Process capability studies involving the estimation of process capability and process
performance indices (Cp, Cpk, Pp and Ppk) are useful in establishing process capability. Sample
size is a critical issue here. From a statistical perspective 30 samples is the minimum for
assessing process capability; much more useful indices are developed from samples on 60-90
observations. In Ch. 20 the authors recommend sample sizes of 100 to 200 for reasonable size
confidence intervals.
In assessing the various sources of risk in the process, it is essential that the potential process
failure modes be known. This is greatly aided by performing a failure modes and effects analysis
at the beginning of the development process and as part of the validation of the product
formulation and process selected for commercialization.
Process control procedures and plans should be in place. This will help assure that the process
remains on target at the desired process settings. This control procedure should also include a
periodic verification of the process model, Y=f(X), used to develop the design space. This is also
recommended by the FDA’s Process Validation Guidance (FDA 2011).
Process Problems are Typically Due To Lack of Process Understanding
Although it is “a blinding flash of the obvious”, it often overlooked that when you have a process
problem it is due to a lack of process understanding. When a process problem occurs you often
hear “Who did it; who do we blame”? Or “How do we get it fixed as soon as possible?” Juran
emphasized that 85% of the problems are due to the process and the remaining 15% are due to
the people who operate the process (Juran and DeFeo 2010).
While a sense of urgency in fixing process problems is appropriate some better questions to ask
are “How did the process fail?” and “What do we know about this process; do we have adequate
understanding of how this process works”?
Table 3 summarizes some examples of process problems and how new process understanding
lead to significant improvements; sometimes in unexpected areas. Note that these examples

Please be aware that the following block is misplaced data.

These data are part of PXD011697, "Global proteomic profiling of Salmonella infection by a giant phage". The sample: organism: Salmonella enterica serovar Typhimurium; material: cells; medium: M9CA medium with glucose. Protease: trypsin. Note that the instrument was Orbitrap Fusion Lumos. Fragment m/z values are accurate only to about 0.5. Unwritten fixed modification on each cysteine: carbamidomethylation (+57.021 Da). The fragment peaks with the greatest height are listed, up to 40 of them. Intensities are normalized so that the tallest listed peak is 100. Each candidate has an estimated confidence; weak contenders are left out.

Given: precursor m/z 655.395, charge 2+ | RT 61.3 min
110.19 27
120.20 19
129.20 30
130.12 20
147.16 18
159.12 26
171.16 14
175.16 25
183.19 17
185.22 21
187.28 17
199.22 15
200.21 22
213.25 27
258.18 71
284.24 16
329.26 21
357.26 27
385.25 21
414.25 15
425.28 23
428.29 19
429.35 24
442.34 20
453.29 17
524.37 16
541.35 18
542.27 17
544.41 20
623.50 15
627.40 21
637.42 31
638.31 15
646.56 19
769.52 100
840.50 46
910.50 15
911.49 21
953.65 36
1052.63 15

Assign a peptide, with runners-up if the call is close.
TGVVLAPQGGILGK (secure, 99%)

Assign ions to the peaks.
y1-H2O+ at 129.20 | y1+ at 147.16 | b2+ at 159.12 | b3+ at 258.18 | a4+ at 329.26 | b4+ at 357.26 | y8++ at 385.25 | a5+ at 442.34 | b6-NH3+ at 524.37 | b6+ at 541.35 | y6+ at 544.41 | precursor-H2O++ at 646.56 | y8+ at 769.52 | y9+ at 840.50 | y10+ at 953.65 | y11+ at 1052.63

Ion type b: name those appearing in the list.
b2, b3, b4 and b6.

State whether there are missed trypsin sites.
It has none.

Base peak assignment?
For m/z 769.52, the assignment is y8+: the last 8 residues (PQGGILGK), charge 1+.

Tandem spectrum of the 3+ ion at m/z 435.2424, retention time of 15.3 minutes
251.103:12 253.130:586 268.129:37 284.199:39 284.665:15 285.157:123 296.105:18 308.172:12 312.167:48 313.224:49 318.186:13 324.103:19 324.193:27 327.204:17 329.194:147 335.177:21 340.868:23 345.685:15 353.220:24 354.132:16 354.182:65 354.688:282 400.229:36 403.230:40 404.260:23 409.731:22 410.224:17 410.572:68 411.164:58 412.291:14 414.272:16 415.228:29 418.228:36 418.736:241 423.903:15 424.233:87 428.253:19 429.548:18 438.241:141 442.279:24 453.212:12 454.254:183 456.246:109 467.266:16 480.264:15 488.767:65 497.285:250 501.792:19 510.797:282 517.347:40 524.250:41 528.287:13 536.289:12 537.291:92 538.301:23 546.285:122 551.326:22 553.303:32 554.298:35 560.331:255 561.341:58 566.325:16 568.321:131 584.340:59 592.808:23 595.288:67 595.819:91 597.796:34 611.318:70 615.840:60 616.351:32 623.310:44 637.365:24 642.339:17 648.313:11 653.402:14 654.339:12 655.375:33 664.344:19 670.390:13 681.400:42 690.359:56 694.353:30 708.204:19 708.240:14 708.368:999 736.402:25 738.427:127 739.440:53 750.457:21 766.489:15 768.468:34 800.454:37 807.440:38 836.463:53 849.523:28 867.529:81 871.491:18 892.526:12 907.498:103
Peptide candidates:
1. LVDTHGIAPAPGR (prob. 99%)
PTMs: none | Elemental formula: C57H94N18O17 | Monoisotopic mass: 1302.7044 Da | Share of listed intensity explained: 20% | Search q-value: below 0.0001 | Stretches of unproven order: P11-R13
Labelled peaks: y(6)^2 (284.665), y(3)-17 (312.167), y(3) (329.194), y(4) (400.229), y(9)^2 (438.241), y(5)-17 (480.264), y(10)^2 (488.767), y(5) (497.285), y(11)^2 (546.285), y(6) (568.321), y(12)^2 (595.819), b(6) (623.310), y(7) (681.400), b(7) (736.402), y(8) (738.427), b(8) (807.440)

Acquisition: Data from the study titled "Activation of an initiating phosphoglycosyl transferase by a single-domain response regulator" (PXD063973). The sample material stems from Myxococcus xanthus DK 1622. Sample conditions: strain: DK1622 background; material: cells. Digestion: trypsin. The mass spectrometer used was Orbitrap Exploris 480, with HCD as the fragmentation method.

cover a wide range of manufacturing and non-manufacturing issues including capacity shortfalls,
defective batches, process interruptions, batch release time and report error rates. All were
significant problems in terms of both financial and process performance. The increased process
understanding resulted in significant improvements.
How Do We Develop Process Understanding?
Consistent with the FDA (2004) definition of process understanding noted previously in this
Chapter , we see in Figure 3 that a critical first step in developing process understanding is to
recognize that process understanding is related to process variation. As you analyze process
variation and identify root causes of the variation, you increase your understanding of the
process. Process risk is an increasing function of process variation and a decreasing function of
process understanding. Increasing process understanding reduces process risk and increases
In Figure 4 we see that analyzing the process by combining process theory and data
(measurements and observations, experiments and tribal knowledge in the form of what the
organization knows about the process). Science and engineering theory when interpreted in the
light of data enhances process understanding and results in more science and engineering being
used in understanding, improving and operating the process.
The integration of theory and data produces a process model, Y=f(X), and identifies the critical
variables that have a major effect on process performance. Fortunately there are typically only 3-
6 critical variables. This finding is based on the Pareto principle (80% of the variation is due to
20 percent of the causes) and experience of analyzing numerous processes in a variety of
environments by many different investigators (Juran and DeFeo 2010).
What Tools Do We Use to Develop Process Understanding?
Process analysis is strongly data based, creating the need for data-based tools for the collection
and analysis of data and knowledge-based tools that help us collect information on process
knowledge (Figure 5, Table 4). We are fortunate that all the tools needed to develop process